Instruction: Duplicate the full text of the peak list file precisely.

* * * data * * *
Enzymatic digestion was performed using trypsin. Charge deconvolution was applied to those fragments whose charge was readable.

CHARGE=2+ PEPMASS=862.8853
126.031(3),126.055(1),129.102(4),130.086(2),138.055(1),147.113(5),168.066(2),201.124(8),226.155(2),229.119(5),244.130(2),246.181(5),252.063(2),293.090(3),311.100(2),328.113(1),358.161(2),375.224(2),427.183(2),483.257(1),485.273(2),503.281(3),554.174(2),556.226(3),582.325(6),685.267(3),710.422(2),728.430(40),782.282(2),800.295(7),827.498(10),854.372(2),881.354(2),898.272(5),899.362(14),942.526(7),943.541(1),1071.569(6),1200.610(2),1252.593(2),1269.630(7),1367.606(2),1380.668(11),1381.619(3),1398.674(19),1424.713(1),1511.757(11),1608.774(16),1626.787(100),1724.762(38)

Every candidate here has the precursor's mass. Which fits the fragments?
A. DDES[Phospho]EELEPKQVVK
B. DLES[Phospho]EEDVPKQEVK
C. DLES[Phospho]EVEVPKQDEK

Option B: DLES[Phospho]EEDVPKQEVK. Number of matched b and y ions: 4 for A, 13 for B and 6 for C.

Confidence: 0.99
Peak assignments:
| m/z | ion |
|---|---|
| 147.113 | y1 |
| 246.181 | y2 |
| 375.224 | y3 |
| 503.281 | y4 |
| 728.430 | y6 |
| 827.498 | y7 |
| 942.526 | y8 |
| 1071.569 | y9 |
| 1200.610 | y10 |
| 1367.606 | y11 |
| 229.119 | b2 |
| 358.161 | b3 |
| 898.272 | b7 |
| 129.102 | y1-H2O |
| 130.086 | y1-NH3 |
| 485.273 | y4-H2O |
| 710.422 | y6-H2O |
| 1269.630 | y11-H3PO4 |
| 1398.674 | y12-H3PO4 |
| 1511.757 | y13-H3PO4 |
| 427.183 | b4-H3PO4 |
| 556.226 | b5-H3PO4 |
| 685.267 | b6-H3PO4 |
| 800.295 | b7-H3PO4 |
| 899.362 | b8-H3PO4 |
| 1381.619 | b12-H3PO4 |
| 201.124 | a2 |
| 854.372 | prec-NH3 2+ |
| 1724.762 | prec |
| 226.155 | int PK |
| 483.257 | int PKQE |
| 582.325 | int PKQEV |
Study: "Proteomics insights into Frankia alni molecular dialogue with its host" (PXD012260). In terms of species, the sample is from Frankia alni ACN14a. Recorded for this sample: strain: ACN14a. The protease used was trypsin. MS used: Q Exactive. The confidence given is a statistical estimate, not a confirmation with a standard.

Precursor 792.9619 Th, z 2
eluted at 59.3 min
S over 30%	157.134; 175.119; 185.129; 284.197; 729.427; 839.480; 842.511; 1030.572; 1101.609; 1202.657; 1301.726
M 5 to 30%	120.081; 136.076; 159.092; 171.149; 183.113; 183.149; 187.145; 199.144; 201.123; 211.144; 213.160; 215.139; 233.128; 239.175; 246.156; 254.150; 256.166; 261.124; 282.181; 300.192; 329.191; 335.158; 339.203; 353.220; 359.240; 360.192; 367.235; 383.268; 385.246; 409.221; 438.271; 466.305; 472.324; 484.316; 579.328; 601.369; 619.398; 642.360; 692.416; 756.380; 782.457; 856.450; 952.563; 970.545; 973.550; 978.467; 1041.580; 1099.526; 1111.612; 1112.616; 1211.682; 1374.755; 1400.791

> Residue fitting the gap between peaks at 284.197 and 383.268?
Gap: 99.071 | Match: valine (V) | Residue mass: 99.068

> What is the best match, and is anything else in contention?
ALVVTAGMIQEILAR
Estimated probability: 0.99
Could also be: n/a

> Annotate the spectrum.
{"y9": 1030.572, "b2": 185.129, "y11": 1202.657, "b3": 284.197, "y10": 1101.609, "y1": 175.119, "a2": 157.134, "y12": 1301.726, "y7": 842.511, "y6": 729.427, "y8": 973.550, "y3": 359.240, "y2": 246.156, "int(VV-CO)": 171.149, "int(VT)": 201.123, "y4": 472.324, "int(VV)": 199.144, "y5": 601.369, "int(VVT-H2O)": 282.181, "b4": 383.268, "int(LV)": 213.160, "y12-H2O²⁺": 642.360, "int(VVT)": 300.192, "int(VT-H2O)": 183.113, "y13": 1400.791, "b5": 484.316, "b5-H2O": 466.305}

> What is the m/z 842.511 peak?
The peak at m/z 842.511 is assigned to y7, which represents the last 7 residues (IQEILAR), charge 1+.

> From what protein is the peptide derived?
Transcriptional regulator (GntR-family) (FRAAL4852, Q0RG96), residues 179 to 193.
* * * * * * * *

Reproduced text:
Enzymatic digestion was performed using trypsin. Charge deconvolution was applied to those fragments whose charge was readable.

CHARGE=2+ PEPMASS=862.8853
126.031(3),126.055(1),129.102(4),130.086(2),138.055(1),147.113(5),168.066(2),201.124(8),226.155(2),229.119(5),244.130(2),246.181(5),252.063(2),293.090(3),311.100(2),328.113(1),358.161(2),375.224(2),427.183(2),483.257(1),485.273(2),503.281(3),554.174(2),556.226(3),582.325(6),685.267(3),710.422(2),728.430(40),782.282(2),800.295(7),827.498(10),854.372(2),881.354(2),898.272(5),899.362(14),942.526(7),943.541(1),1071.569(6),1200.610(2),1252.593(2),1269.630(7),1367.606(2),1380.668(11),1381.619(3),1398.674(19),1424.713(1),1511.757(11),1608.774(16),1626.787(100),1724.762(38)

Every candidate here has the precursor's mass. Which fits the fragments?
A. DDES[Phospho]EELEPKQVVK
B. DLES[Phospho]EEDVPKQEVK
C. DLES[Phospho]EVEVPKQDEK

Option B: DLES[Phospho]EEDVPKQEVK. Number of matched b and y ions: 4 for A, 13 for B and 6 for C.

Confidence: 0.99
Peak assignments:
| m/z | ion |
|---|---|
| 147.113 | y1 |
| 246.181 | y2 |
| 375.224 | y3 |
| 503.281 | y4 |
| 728.430 | y6 |
| 827.498 | y7 |
| 942.526 | y8 |
| 1071.569 | y9 |
| 1200.610 | y10 |
| 1367.606 | y11 |
| 229.119 | b2 |
| 358.161 | b3 |
| 898.272 | b7 |
| 129.102 | y1-H2O |
| 130.086 | y1-NH3 |
| 485.273 | y4-H2O |
| 710.422 | y6-H2O |
| 1269.630 | y11-H3PO4 |
| 1398.674 | y12-H3PO4 |
| 1511.757 | y13-H3PO4 |
| 427.183 | b4-H3PO4 |
| 556.226 | b5-H3PO4 |
| 685.267 | b6-H3PO4 |
| 800.295 | b7-H3PO4 |
| 899.362 | b8-H3PO4 |
| 1381.619 | b12-H3PO4 |
| 201.124 | a2 |
| 854.372 | prec-NH3 2+ |
| 1724.762 | prec |
| 226.155 | int PK |
| 483.257 | int PKQE |
| 582.325 | int PKQEV |
Study: "Proteomics insights into Frankia alni molecular dialogue with its host" (PXD012260). In terms of species, the sample is from Frankia alni ACN14a. Recorded for this sample: strain: ACN14a. The protease used was trypsin. MS used: Q Exactive. The confidence given is a statistical estimate, not a confirmation with a standard.

Precursor 792.9619 Th, z 2
eluted at 59.3 min
S over 30%	157.134; 175.119; 185.129; 284.197; 729.427; 839.480; 842.511; 1030.572; 1101.609; 1202.657; 1301.726
M 5 to 30%	120.081; 136.076; 159.092; 171.149; 183.113; 183.149; 187.145; 199.144; 201.123; 211.144; 213.160; 215.139; 233.128; 239.175; 246.156; 254.150; 256.166; 261.124; 282.181; 300.192; 329.191; 335.158; 339.203; 353.220; 359.240; 360.192; 367.235; 383.268; 385.246; 409.221; 438.271; 466.305; 472.324; 484.316; 579.328; 601.369; 619.398; 642.360; 692.416; 756.380; 782.457; 856.450; 952.563; 970.545; 973.550; 978.467; 1041.580; 1099.526; 1111.612; 1112.616; 1211.682; 1374.755; 1400.791

> Residue fitting the gap between peaks at 284.197 and 383.268?
Gap: 99.071 | Match: valine (V) | Residue mass: 99.068

> What is the best match, and is anything else in contention?
ALVVTAGMIQEILAR
Estimated probability: 0.99
Could also be: n/a

> Annotate the spectrum.
{"y9": 1030.572, "b2": 185.129, "y11": 1202.657, "b3": 284.197, "y10": 1101.609, "y1": 175.119, "a2": 157.134, "y12": 1301.726, "y7": 842.511, "y6": 729.427, "y8": 973.550, "y3": 359.240, "y2": 246.156, "int(VV-CO)": 171.149, "int(VT)": 201.123, "y4": 472.324, "int(VV)": 199.144, "y5": 601.369, "int(VVT-H2O)": 282.181, "b4": 383.268, "int(LV)": 213.160, "y12-H2O²⁺": 642.360, "int(VVT)": 300.192, "int(VT-H2O)": 183.113, "y13": 1400.791, "b5": 484.316, "b5-H2O": 466.305}

> What is the m/z 842.511 peak?
The peak at m/z 842.511 is assigned to y7, which represents the last 7 residues (IQEILAR), charge 1+.

> From what protein is the peptide derived?
Transcriptional regulator (GntR-family) (FRAAL4852, Q0RG96), residues 179 to 193.